Image courtesy of Randy England.
Randy England is a former state prosecutor, a Catholic, and currently a criminal defense attorney in the midwestern US state of Missouri. He is the author of the 2012 book Free is Beautiful: Why Catholics Should Be Libertarian. Although the socially conservative Christian Right may lead some to assume that Christianity and libertarianism are opposing forces, in this concise text England makes compelling arguments to the effect that not only Catholicism but Christianity overall is fundamentally libertarian.
First of all, the author argues that the Non-Aggression Principle, the basis of the strictest form of libertarianism, naturally follows from the Golden Rule. This is not peculiar to Catholicism, or even to Christianity. As he puts it, “The basic wrongness, the offensiveness, the immorality of harming others deliberately is so ingrained in our nature as to be undeniable. …When every religion condemns the initiation of violence, we find near-universal agreement, even among people of no religion. We do not want people to harm us; so we easily grasp this corollary to the [Golden Rule]: Do not unto others that which we would not want done to ourselves.”1 This holds even in cases of actions done with good intentions.2
England makes reference to the Bible and the Catechism of the Catholic Church, as well as the writings of the major Catholic thinkers St. Augustine and St. Thomas Aquinas. England’s quotes from these two saints make them sound surprisingly similar to modern-day libertarians, despite having been born in the fourth and 13th centuries respectively.2 St. Thomas Aquinas wrote, for example, that the law was right not to criminalize many vices, but only to make crimes of “chiefly those that are to the hurt of others…thus human law prohibits murder, theft and such like.”3 Several Popes are quoted expressing sentiments compatible with libertarianism. These include defending the sanctity of private property, as well as strongly criticizing a central government which tries to take on powers which private or more local organizations could perform.4
England argues that human beings were deliberately granted far-reaching freedom, and could not achieve their moral or spiritual potential without it. God could have created perfect machines which could never malfunction. These would certainly be free of sin, but they would also have no humanity; they would behave correctly, but have no capacity to make meaningfully good decisions. “Good actions compelled under a threat of violence are not good in any moral sense,” he writes.5 “Only free men can become good men.”6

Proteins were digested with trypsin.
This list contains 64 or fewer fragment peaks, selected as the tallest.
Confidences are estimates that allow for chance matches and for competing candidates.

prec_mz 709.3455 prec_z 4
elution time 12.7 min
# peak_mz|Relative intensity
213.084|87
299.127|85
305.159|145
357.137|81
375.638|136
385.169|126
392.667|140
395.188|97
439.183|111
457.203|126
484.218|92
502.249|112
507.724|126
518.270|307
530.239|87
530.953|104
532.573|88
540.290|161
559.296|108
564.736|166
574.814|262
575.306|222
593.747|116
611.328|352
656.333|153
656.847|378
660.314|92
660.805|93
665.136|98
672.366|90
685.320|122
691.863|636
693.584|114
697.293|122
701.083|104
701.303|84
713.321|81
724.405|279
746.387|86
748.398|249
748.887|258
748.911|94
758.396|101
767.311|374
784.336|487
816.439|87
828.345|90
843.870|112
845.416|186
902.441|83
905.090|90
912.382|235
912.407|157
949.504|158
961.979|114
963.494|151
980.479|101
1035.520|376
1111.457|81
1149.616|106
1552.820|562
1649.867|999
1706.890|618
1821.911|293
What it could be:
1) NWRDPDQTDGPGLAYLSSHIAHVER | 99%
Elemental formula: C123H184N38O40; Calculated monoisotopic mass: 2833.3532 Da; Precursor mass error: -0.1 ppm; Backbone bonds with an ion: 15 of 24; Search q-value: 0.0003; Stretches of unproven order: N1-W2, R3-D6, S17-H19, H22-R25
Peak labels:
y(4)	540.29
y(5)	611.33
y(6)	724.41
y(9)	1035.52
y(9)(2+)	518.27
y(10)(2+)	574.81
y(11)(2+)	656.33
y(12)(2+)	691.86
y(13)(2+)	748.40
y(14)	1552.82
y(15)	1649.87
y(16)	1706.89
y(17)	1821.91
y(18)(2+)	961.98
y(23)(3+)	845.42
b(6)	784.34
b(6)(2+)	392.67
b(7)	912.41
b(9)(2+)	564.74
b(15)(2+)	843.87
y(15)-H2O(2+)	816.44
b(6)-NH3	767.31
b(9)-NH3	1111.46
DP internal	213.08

Instead, God made thinking human beings who would sometimes make mistakes. This is apparent from the story of Adam and Eve, who fell from their original innocent state and were thrown out of the Garden of Eden as a result of their own decisions.
God, England argues, took an unusually libertarian approach with regard to the tree of the knowledge of good and evil. Human authorities in such a situation would have been more likely to forcefully prevent Adam and Eve from eating from the tree. God simply warned them of the danger, though, and left the rest to their free will.
England also points out that Jesus and his disciples never presumed to make any Christian teaching into a matter of law. As he puts it, “having given us free will, did God intend that some men should…enforce His will by violence upon other men? Clearly, Jesus did not commission His Church to use compulsion to make men believe or behave, or even to pay the tithe.” He goes on to point out that the Vatican today does not even legally require its residents to pay taxes; the tithe is still voluntary.7
The author was recently a substitute host on Freedom Feens, a libertarian talk radio show based in the western US. He explains that his conversion to libertarianism, although gradual, was finalized by the issue of the War on Drugs. He objects to applying the criminal law to any behavior which does not have a victim. “It’s reached a point now,” he explains, “where there’s so many laws against so many things that don’t actually hurt other people, every man’s been turned into a criminal.”
1. Randy England, Free Is Beautiful: Why Catholics Should Be Libertarian (CreateSpace Independent Publishing Platform, 2012), 15.
2. John Paul II, Veritatis Splendor (1993), 78; Romans 3:8.
3. See St. Augustine, City of God, Book IV, Chapter 4; see also Book XIX, Chapter 15.
4. Summa Theologica, I-II, Q. 96, Art. 2.
5. See Pope Pius X, Motu Proprio of 18 Dec., 1903; Pope Leo XIII, Rerum Novarum, 1891, 38; Pope Pius XI, Quadrigesimo Anno (“Encyclical On Reconstruction of The Social Order”), 78, and Pope John Paul II, Centesimus Annus (1991), 48.
6. England, 15.
7. England, 18.
8. England, 19.